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Chaplains offer spiritual healing, practical counseling

  • Published
  • By Julie Caldwell and Staff Sgt. Tonnette Thompson
  • 82nd Training Wing Public Affairs
The urge to talk to someone - to trade ideas, ask for advice, or just vent - can make itself known in anyone. 

Unfortunately, sometimes on a military installation miles can separate one from familiar faces. Or maybe family and friends are within arm's reach, but the situation requires the unbiased ear of a neutral party. And sometimes, what the situation really needs is someone who can directly address matters of the spirit, someone who'll allow the person to walk away not just with a lighter conscience but a less heavy heart.

For people in such straits, there is an option beyond the personnel in the chain of command, or the professionals at mental health. They're called chaplains, and these people of faith, with both religious training and counseling skills, have open-door policies, organize self-improvement workshops and are available to assist with a wide array of problems, general and specific, to the military lifestyle.

At Sheppard, there are 10 chaplains, with denominations spanning the Christian, Jewish, Catholic, Protestant and even non-denominational faiths. Unlike their secular counterparts, these chaplains frequently delve into the spiritual side of any given situation, encouraging those who seek their help to also pray for guidance.

"We naturally bring in religious issues," said Col. Richard Munsell, 82nd Training Wing chaplain.

Although some chaplains do have extensive credentials specifically in counseling, the main focus of the sessions themselves, Colonel Munsell said, tends toward healing the spirit first.

The chaplains don't wait around for people to come to them, either. It's common for chaplains to roam the base, asking how the people in their "flock," or unit, are doing, initiating friendly conversation. Chaplains also frequent the Solid Rock Café every evening, making themselves available to the Airmen-in-Training.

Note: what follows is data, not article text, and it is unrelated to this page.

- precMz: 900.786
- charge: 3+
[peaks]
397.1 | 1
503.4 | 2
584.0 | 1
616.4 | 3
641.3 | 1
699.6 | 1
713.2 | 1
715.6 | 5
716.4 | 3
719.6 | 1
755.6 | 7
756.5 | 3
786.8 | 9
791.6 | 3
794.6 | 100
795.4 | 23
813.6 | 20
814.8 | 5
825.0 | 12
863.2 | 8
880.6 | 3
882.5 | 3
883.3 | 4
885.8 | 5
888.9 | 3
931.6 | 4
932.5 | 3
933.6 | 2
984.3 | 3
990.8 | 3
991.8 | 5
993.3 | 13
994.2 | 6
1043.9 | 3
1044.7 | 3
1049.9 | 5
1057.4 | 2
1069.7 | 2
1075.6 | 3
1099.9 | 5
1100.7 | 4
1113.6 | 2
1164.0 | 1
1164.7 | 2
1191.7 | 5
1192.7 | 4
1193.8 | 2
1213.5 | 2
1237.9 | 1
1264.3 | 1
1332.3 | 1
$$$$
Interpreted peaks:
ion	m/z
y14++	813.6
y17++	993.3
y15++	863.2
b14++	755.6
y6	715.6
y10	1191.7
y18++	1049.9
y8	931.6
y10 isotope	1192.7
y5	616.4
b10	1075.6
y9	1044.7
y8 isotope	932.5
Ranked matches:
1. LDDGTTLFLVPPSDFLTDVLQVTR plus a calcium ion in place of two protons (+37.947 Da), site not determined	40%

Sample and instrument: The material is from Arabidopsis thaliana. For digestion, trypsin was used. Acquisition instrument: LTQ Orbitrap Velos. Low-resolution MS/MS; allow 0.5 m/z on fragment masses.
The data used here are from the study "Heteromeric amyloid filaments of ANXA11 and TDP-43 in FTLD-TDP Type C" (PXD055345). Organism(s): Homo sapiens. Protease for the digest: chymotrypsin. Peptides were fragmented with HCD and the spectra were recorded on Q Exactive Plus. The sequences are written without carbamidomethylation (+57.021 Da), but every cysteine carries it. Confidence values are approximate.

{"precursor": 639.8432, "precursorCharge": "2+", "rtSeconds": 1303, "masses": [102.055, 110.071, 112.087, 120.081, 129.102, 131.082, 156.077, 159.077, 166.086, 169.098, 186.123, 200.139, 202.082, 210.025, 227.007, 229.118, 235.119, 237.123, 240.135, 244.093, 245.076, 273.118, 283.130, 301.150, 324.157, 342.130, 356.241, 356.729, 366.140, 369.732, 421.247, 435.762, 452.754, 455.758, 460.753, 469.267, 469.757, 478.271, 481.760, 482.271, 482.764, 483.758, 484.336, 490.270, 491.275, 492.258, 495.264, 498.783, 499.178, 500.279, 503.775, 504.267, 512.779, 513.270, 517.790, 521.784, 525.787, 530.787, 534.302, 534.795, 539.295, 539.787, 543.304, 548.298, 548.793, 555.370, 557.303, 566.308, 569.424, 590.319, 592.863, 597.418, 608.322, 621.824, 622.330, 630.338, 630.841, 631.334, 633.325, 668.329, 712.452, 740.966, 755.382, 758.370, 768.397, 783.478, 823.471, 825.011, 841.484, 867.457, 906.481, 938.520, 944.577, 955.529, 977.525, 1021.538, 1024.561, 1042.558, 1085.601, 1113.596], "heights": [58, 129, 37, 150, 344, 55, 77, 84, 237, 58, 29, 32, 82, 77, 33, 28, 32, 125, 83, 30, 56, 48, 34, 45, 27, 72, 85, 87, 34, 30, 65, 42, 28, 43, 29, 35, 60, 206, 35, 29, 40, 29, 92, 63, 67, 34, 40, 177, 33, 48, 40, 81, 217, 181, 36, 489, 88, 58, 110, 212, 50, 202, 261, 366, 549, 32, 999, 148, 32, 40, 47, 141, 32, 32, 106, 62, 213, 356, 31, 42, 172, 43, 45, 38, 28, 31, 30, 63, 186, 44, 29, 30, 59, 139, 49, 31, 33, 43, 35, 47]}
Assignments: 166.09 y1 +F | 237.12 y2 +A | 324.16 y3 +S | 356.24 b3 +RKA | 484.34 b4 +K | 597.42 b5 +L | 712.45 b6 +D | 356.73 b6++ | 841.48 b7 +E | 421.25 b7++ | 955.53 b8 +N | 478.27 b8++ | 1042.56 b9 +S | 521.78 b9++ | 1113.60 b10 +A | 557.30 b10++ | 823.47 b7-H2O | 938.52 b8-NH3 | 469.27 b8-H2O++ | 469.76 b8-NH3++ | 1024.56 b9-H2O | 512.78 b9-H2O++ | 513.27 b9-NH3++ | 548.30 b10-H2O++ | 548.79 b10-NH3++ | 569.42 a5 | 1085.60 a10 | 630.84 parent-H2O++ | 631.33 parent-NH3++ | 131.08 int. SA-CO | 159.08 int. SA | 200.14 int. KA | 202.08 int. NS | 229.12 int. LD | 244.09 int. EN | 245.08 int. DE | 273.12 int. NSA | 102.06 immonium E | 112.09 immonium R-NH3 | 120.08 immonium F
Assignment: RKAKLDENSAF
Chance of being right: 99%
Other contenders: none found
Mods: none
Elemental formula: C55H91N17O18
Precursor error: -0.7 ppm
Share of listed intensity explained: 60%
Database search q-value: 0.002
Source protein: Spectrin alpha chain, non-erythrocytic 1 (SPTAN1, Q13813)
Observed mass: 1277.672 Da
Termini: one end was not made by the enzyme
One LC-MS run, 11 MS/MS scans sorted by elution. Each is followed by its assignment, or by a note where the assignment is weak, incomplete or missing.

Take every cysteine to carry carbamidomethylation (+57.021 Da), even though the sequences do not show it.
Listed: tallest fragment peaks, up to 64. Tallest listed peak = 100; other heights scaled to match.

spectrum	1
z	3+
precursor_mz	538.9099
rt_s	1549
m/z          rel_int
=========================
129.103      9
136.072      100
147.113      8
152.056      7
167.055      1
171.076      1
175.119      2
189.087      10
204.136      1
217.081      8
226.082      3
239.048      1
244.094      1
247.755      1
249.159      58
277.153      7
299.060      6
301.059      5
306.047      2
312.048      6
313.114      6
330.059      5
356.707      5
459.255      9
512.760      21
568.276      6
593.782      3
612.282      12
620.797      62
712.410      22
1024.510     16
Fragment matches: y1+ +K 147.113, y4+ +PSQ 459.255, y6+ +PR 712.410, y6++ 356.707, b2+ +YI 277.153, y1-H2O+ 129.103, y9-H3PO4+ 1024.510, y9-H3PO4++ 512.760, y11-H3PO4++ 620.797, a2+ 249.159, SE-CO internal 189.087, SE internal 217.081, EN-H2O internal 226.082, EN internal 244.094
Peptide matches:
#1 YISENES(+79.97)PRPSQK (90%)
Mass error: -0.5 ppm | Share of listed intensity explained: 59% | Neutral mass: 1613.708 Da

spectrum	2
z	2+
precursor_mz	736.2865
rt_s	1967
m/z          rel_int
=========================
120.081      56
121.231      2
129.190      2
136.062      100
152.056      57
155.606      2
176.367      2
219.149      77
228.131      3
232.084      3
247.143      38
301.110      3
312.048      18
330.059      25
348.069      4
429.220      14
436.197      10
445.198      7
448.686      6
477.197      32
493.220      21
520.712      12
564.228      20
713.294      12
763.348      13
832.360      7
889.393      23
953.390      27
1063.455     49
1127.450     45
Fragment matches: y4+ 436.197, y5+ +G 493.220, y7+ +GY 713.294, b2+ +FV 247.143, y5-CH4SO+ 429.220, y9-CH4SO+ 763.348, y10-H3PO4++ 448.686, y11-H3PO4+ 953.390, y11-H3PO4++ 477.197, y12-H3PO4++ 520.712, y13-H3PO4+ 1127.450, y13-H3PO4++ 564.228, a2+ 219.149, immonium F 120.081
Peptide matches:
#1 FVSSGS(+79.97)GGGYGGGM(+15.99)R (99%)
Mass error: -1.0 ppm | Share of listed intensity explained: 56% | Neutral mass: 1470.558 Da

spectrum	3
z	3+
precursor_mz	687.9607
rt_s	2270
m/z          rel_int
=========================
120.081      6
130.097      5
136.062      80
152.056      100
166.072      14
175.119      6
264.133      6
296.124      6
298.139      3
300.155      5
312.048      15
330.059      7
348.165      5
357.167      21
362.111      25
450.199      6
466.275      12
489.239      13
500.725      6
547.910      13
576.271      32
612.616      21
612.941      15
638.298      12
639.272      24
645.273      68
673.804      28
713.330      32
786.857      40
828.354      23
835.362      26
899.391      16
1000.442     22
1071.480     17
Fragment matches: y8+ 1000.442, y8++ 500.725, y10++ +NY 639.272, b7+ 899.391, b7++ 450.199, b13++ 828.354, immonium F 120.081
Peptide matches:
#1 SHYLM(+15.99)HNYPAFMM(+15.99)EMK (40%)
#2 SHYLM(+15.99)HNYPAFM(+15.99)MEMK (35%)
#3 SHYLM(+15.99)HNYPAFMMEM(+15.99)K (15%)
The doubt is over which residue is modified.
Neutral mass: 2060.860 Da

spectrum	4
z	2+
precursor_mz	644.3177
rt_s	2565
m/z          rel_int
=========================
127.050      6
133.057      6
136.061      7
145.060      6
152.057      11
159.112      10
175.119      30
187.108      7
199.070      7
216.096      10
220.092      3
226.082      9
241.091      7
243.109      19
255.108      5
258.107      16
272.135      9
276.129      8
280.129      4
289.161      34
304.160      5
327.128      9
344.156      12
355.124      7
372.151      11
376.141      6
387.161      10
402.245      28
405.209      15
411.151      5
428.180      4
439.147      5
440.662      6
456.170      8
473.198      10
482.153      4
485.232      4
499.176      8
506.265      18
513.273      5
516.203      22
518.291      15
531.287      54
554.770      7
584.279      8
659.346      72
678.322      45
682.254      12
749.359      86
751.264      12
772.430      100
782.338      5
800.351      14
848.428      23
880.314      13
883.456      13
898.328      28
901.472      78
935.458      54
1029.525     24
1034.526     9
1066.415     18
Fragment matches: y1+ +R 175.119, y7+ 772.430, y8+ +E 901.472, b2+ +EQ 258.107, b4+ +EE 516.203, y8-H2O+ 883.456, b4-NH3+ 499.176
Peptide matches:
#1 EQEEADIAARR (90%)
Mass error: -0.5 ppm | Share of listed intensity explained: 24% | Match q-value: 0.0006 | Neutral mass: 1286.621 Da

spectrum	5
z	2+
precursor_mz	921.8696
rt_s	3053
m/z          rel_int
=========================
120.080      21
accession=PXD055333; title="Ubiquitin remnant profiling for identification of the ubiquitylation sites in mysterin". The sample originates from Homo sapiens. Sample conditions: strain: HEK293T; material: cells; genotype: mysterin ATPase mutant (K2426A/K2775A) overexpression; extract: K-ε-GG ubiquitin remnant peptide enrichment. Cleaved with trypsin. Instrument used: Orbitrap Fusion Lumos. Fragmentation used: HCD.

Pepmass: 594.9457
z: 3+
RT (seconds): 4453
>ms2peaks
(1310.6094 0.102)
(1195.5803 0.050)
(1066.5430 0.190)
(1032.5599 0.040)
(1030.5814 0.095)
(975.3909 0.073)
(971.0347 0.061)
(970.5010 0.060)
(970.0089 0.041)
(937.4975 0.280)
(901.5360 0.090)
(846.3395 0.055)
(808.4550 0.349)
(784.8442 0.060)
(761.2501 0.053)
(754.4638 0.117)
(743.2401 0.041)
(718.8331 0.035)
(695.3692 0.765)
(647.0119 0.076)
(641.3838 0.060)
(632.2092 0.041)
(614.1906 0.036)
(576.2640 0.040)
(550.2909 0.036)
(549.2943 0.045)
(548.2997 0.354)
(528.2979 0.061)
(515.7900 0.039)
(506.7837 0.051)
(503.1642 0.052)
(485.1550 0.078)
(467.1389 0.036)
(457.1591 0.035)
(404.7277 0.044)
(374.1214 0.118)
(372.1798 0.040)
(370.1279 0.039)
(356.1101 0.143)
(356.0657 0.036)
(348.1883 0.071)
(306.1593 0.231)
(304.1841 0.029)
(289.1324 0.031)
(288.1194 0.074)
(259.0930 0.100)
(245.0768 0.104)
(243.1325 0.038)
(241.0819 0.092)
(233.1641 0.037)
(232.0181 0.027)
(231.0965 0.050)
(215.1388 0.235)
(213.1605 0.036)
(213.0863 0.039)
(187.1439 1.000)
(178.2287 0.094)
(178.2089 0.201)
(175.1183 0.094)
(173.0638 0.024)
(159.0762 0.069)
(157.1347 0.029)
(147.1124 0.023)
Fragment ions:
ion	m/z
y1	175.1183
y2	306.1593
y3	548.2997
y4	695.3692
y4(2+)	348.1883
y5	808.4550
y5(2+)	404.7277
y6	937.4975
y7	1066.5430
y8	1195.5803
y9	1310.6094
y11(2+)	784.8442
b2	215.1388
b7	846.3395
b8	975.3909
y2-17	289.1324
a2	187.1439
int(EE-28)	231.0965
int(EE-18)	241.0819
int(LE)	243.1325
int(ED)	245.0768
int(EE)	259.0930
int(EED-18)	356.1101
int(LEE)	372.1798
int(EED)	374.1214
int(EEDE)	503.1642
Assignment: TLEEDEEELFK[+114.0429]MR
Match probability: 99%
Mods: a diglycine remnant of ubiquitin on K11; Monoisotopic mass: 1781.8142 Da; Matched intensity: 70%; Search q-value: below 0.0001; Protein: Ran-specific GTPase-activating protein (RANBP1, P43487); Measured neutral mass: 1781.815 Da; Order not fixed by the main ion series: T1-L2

They even stage informal counseling sessions in the form of marriage and family workshops. "Financial Peace University," an 18-week long program geared toward couples' financial awareness, is currently being held every Monday.

The issues people bring into a chaplain's office usually center around problems anyone may encounter: family, marriage, depression, workplace tension. Others are more specific to the military, such as adjusting to the lifestyle, or post-traumatic stress related to combat. While chaplains can help with these problems, they do not offer long-term or clinical counseling.

"Some problems require more expertise than we have," Colonel Munsell said. "What we try to do is help people determine the seriousness of their problems, and point them in the right direction by referring them to someone who can help."

Colonel Munsell stresses that there is no stigma in requesting or receiving counseling of any origin.

"Most people can order their events in their lives, but people in crisis become disoriented and lose the ability to do this," he said. "Counseling helps people reorder their confusion, so they can reorganize their approach to life.

"Counseling is a healthy thing to do. Healthy people seek out help."

To seek the help of a chaplain, inquiring about the chaplain assigned to your unit is one option. Another is making an appointment with a chaplain by calling the South Chapel at 676-4370.